Date: 21 July 2000
13th Ride-on Newsletter
Alice Springs seems ages ago already, though we have some real good
memories. First we were stuck there for four days because of cyclone Rosita
whose rain flooded huge areas, got to take a camel out to dinner (yahooo!!!)
thanx to Michelle and Nick from the Frontiers camel farm and visited the
school of the air and the flying doctors to do some research for one of
When the roads opened up we headed south to find the Kings Canyon still
closed, but the Flinders Ranges open, which is a lovely area to ride around.
There's a lot of geographical information about the formation of the ranges.
The gravel roads are well maintained and there are very nice picnic and
camping areas. We enjoyed seeing all the kangaroos and even a big red
hopping around and got crazy of all those screaming birds, that look beautiful,
but never ever learned to sing nicely. Another thing that annoyed us was
the amazing amount of signs telling you not to do this and not to do that.
Getting rid of all those signs would make the environment a lot cleaner.
We drove down to Adelaide, where we occupied ourselves a few days with
the children of the SOS-Children's village over there. The set-up is a
little bit different from other SOS-Villages around the world, for these
are children that have been taken out of their parental family-situation
by judges and child welfare organisations. One girl told us just like
that that her father had killed her mother. Many children were having
a lot of difficulties when they were placed in so called foster families,
were some of them never settle down. The children SOS cares for in Adelaide
are those that have fallen out of different foster families and need professional
help to get their lives together again. We were pleased to see how flexible
a big organisation as SOS can be as to give children in need what is necessary
for a better future and did our project 'The World on a Children's Drawing'
together with the children in Adelaide.
From Adelaide we headed towards Melbourne. The day was nice and sunny
and the Great Ocean Road was even better. It twists and turns and is the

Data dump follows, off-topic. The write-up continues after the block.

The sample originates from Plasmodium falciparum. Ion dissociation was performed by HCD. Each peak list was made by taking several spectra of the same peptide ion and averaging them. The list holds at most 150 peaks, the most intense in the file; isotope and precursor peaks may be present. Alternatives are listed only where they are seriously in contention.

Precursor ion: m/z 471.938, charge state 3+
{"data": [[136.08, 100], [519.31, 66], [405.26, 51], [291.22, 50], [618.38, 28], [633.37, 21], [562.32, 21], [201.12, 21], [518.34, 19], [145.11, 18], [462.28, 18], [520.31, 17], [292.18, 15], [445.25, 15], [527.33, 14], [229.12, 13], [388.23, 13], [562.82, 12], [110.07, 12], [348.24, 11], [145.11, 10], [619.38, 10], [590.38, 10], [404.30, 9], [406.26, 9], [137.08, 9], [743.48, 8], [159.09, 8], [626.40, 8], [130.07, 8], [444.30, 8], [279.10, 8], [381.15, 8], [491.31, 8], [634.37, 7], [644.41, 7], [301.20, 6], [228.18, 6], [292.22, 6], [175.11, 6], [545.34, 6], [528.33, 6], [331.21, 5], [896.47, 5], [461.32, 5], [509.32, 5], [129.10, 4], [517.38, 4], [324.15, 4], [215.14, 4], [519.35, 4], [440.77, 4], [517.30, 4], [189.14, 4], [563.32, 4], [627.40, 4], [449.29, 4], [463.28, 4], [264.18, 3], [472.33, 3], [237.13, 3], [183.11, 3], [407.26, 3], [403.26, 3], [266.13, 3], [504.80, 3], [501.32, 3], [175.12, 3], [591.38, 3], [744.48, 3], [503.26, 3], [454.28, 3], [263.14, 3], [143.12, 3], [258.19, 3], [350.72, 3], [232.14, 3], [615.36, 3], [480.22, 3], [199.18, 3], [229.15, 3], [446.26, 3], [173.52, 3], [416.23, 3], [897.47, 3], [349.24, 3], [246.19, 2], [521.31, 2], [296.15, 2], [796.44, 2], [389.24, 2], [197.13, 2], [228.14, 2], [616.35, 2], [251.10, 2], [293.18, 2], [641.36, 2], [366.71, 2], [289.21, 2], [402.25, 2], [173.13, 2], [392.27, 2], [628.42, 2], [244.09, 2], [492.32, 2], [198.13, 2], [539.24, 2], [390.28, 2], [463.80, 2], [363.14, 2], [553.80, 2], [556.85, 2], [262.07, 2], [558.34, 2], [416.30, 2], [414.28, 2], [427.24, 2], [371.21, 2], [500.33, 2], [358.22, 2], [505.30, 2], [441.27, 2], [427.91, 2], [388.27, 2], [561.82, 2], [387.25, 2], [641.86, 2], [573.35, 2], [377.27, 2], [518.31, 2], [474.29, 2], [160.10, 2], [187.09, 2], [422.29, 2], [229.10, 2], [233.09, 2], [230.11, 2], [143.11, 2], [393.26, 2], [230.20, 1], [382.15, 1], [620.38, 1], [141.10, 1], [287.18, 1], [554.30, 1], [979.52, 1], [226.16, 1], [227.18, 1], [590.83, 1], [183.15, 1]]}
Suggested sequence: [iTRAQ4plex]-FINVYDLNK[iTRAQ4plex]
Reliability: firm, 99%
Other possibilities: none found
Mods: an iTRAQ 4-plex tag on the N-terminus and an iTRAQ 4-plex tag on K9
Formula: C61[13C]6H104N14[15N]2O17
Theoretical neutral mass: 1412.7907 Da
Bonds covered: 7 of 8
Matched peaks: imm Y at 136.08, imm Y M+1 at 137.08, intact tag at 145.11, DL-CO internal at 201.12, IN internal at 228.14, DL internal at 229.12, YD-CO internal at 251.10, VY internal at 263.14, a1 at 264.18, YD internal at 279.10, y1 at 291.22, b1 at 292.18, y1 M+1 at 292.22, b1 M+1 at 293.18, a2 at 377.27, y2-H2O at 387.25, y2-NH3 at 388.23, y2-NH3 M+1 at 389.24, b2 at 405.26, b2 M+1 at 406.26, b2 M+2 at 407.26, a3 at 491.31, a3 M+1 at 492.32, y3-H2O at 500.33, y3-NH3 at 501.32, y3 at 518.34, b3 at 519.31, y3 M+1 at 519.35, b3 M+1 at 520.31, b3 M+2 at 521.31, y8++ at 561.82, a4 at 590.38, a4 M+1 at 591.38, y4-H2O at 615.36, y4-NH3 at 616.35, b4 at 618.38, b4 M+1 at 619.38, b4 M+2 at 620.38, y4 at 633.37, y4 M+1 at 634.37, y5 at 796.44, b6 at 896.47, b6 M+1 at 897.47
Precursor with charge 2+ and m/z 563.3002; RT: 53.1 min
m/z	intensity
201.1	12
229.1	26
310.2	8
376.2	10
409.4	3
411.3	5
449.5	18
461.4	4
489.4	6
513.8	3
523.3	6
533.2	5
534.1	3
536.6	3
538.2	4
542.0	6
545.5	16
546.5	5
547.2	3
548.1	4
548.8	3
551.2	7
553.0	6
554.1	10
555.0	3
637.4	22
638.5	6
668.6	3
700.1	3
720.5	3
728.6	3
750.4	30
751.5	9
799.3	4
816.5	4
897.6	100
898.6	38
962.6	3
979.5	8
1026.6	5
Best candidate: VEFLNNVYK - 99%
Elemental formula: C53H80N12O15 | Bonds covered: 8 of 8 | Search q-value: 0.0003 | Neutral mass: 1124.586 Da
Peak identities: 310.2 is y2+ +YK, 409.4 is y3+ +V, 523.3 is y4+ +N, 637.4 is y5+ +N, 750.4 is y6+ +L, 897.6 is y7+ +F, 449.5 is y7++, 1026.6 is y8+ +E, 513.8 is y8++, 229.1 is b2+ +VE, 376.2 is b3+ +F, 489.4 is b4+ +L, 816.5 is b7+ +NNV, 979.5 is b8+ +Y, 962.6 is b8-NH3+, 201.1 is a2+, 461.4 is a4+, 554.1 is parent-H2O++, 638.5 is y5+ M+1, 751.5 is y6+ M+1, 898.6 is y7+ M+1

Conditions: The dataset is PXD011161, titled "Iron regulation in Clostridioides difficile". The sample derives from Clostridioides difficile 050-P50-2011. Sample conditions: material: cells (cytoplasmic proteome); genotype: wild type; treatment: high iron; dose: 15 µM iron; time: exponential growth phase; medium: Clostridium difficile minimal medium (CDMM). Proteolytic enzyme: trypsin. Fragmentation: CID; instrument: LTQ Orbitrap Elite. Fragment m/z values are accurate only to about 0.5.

love of the Aussie motorcyclists and a must for every visitor. At one
of the nice lookouts a motorcyclist on the new Yamaha WR400 offroad stopped
next to us. We talked a while and he offered me a ride on his little toy.
Wow!!! That little toy's got big toys power. I started on the tar, then
tried my luck in the roadsides and with unbelievable ease twisted and
turned wherever I wanted to go.
Half way the Great Ocean Rd we were joined by Jan Marc, a Belgian who's
done a lot of travelling himself. He works at the Melbourne University
at the moment and gave us a place to stay. It was great to meet someone
of the travel-tribe after a long time and we spend many hours talking
about Africa, India, Nepal and South America, where Marc still wants to
We had a great time in Melbourne. Visited Ian Drysdale who built the
Drysdale V8 motorcycle and is now building one for the road rather that
for the circuit. We were invited by Global Ballooning to go on one of
their flights over the Yarra Wine Valley and had a champagne breakfast
The fact that we all had to help to prepare the balloon, that was a
yellow and black beauty, made us really feel part of the whole operation.
It was a very nice and sunny day, but we had hoped for a little bit more
wind, because we were going so slowly. The pilot told us that in the beginning
of ballooning, in France, they would fill the balloon with black smoke.
The farmers that saw the balloon flying always thought that it was a sign
of disaster that would strike soon, for the balloon left a filthy black
stripe in the blue sky. To save the balloon and it's occupants from wargoing
farmers, they would bring champagne.
For a long time already we have been thinking that we should not ride
around in our jeans. Leather would be much easier (no washing) and also
very comfortable. We decided to go to Tiger Angel, an Australian manufacturer,
to see if we could get a pair for not too much money. Steve was very enthusiastic
when he heard about our travels and initially wanted to try out a new
product on us.
Next day however the co-producer Gore Tex had different thoughts about
the value of test results that we could give them. Too bad, we thought,
but Steve made us more than happy after all with a pair of fitting-Gore
Tex models, that off course are 100% water and wind proof and still breathe.
From Melbourne we drove the Alpine Highway, got up in the Mountains
close to Canberra and bypassed Sydney on our way up towards Brisbane,
along the New England Highway. We camped one time in a garden, stayed
at a farm another time and also pitched our tent down in a canteen building
on a horse race track. Outside Brisbane is a small island, whereon Tangalooma
Wild Dolphin Resort (yes a resort) invited us to come over. The island
is a real paradise for nature-lovers and the resort one for tourists that
like to be amused all the time. We had a wonderful day out and a night
in a very luxury resort bungalow. It was detesting though, to see how
much food the guests were filling themselves up with.